My brood and I are traveling to Amsterdam for the holidays. Amsterdam is the same size as Fort Worth, Texas, about 800,000 citizens, and it lies on the same latitude as Saskatchewan province in Canada. Brrr… Amsterdam is famous for canals and cannabis cafes and is considered a most liberal place — free, open and permissive. Just what we need after the last few months living in the land of “make America great again.” The city is also architecturally unique and culturally important to us in the United States. New York City was originally called New Amsterdam.
It is also the land of herring. The Dutch cornered the herring market and this led to an unusual degree of cooperation around water management. Building up dikes and dredging canals were massive communal activities. Herring merchants demanded the local government to get involved. Hence, the canal systems in Amsterdam are often compared to Venice. About 1500, as Michelangelo was working on his David statue, Amsterdam was a lively shipping port and one of the most Catholic cities in Europe.
Amsterdam’s tolerance attracts people with alternative lifestyles, even way back then in the 1500’s. After many wars and much strife including some gruesome beheadings, Calvinist worship was permitted and then in turn the Catholic priests, monks and nuns were brutalized. Between 1500 and 1700, those were dark times in the city’s history with many conflicts, wars and changes in governance.
Rembrandt got his start by painting scenes from the Bible that were highly sought and fairly affordable to homeowners in Amsterdam at the time, particularly women. Rembrandt even painted himself into the compositions. At the Rijksmuseum, we can see not only the largest but also the most representative collection of works spanning his entire career. I look forward to spotting him in these paintings when we visit. We can also tour his historic home and workshop in the heart of Amsterdam. Dutch born painter, Vincent Van Gogh, has many of his masterpieces, including my personal favorites of sunflowers and Wheatfields with Crows, showcased at the Van Gogh Museum. No doubt, I am attracted to these particular pieces due to my Kansas upbringing.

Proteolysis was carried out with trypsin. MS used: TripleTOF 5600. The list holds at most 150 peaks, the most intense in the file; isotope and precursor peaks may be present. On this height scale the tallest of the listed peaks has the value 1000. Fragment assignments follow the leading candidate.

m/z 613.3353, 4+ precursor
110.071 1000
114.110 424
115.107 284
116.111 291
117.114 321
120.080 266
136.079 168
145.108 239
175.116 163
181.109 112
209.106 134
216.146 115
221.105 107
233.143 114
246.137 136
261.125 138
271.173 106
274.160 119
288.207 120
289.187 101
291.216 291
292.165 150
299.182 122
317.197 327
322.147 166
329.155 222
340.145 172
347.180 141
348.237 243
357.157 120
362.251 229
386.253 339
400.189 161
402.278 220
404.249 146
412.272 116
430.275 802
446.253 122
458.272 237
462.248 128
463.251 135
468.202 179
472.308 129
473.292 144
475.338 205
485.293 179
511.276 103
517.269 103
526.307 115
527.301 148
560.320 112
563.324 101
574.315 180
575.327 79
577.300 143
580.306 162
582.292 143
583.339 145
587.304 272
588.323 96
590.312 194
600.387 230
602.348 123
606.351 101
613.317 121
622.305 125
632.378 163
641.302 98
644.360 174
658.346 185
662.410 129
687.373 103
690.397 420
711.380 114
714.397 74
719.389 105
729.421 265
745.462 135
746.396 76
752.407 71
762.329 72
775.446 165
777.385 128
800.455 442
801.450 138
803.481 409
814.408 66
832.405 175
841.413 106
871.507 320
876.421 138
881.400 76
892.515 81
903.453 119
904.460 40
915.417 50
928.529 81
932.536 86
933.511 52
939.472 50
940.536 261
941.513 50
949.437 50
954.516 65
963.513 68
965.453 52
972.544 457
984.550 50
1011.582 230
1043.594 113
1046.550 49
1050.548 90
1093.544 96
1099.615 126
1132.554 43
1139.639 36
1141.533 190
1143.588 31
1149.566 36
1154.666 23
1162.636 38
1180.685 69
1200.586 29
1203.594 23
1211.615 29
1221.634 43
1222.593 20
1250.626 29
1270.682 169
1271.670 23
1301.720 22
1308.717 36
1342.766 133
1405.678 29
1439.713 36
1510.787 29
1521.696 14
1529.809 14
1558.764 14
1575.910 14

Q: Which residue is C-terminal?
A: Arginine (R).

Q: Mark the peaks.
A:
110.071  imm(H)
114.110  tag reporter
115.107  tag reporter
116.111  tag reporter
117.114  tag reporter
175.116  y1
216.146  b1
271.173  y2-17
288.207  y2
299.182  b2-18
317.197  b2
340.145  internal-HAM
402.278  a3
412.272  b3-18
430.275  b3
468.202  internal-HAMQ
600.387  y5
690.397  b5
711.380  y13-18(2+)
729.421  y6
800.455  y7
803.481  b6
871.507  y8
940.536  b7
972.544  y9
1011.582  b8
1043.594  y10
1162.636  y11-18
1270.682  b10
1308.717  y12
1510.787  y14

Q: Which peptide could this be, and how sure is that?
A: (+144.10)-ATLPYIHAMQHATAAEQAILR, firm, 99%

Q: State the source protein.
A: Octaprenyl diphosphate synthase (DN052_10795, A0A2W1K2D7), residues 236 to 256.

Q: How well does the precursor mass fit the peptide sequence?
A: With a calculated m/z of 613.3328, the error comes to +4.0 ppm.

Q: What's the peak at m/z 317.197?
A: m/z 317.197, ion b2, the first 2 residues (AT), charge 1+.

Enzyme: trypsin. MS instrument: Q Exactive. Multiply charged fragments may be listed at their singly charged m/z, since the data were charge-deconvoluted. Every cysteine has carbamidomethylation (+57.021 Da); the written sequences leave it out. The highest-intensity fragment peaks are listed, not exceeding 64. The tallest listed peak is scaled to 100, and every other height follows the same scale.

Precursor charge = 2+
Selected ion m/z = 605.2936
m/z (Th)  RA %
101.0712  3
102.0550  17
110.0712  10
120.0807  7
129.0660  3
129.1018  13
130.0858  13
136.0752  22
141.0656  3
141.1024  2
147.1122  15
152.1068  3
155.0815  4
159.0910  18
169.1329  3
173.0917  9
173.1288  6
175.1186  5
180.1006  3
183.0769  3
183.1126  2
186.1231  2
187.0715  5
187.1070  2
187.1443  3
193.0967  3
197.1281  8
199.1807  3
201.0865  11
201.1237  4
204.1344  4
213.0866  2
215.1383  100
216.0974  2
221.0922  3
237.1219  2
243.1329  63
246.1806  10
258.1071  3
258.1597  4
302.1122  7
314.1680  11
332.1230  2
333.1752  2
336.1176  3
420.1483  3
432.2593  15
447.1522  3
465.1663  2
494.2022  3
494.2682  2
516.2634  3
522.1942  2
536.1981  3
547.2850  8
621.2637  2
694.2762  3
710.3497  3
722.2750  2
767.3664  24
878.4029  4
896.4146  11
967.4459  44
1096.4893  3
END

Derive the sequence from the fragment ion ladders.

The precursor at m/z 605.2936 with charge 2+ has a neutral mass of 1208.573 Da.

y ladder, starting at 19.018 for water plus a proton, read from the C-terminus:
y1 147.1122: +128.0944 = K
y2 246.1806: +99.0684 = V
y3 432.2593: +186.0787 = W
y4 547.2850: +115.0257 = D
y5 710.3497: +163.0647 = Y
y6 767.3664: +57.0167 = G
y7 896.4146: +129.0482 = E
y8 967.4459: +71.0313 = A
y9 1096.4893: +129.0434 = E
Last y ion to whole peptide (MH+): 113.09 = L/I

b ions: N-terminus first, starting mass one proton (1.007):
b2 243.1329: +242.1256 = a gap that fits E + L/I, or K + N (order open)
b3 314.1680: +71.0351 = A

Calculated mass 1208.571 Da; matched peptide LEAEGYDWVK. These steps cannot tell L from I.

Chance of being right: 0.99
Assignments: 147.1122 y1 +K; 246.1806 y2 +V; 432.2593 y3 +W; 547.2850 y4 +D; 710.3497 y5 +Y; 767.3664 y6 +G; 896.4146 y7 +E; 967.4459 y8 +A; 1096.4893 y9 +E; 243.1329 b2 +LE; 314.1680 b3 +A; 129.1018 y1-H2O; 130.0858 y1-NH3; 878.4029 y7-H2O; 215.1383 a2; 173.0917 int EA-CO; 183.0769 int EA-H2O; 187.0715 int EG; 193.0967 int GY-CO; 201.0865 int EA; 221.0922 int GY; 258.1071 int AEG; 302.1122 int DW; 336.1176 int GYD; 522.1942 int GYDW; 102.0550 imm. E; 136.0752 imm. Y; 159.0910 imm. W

Shipping played a huge role in the economy of Amsterdam and made the city rich in the 1800’s. Shipping companies, like the Dutch East and West India Companies, sought resources by sea from places like Indonesia, West Africa as well colonies around the world including a party that landed in an area that would become New York. Multatuli wrote Max Havelaar in 1860 in protest against colonial policies told through the eyes of a coffee merchant. It was an instant success at the time and quite influential in Dutch literature and politics of the day. I have it downloaded to my Kindle to read during our travels.
These explorations resulted in a large population in Holland who identify themselves as Indisch, Indo-European or for short, Indo. After the Indonesian revolution, hundreds of thousands of these people, who held Dutch passports, were given the choice: renounce Dutch citizenship and become Indonesian or leave the country. Many left Indonesia and settled in the Netherlands. Indisch now means yummy food while eating in Amsterdam including rijsttafel, the Indo version of an Indonesian multicourse feast. I am seeking out such a feast as I don’t care for pickled herring.
The Nazi occupation essentially channeled Amsterdam people into distinct categories. There were the hunted Jews, Gypsies and other undesirables. There were collaborators, who out of either conviction or self-preservation aided the occupiers. There was a small section of society, numbering probably in the tens of thousands who formed active resistance. Most people just tried to protect themselves , their families and their property. Approximately 80,000 Jews were in Amsterdam at the start of the war, an estimated 58,000 were dead by the time it was over, most of them in concentration camps.
The story of Anne Frank and her family weaves in and out of this narrative and provides insight about a surreal world and time that must never be forgotten. Especially as we listen to influential leaders censoring legitimate news outlets as “fake news” sources. We will visit Dam Square where the Canadian forces arrived after the German surrender as well as a visit to the Anne Frank House where she went into hiding and wrote her diary.
Currently, the social welfare system in Amsterdam reflects a real commitment to individual rights with a nod to the understanding that what is good for the whole must be part of the national priority. Amsterdam has found a way to blend economics with social liberalism. And it helps that it is small and according to writer, Russel Shorto, a bit of a “pokey place”. I look forward to a week of poking around and trying my best to be a bit more pokey myself with my dear family in the Venice of the North.
If you want to learn a lot more about the history of Amsterdam, please read Amsterdam: A History of the World’s Most Liberal City by Russel Shorto.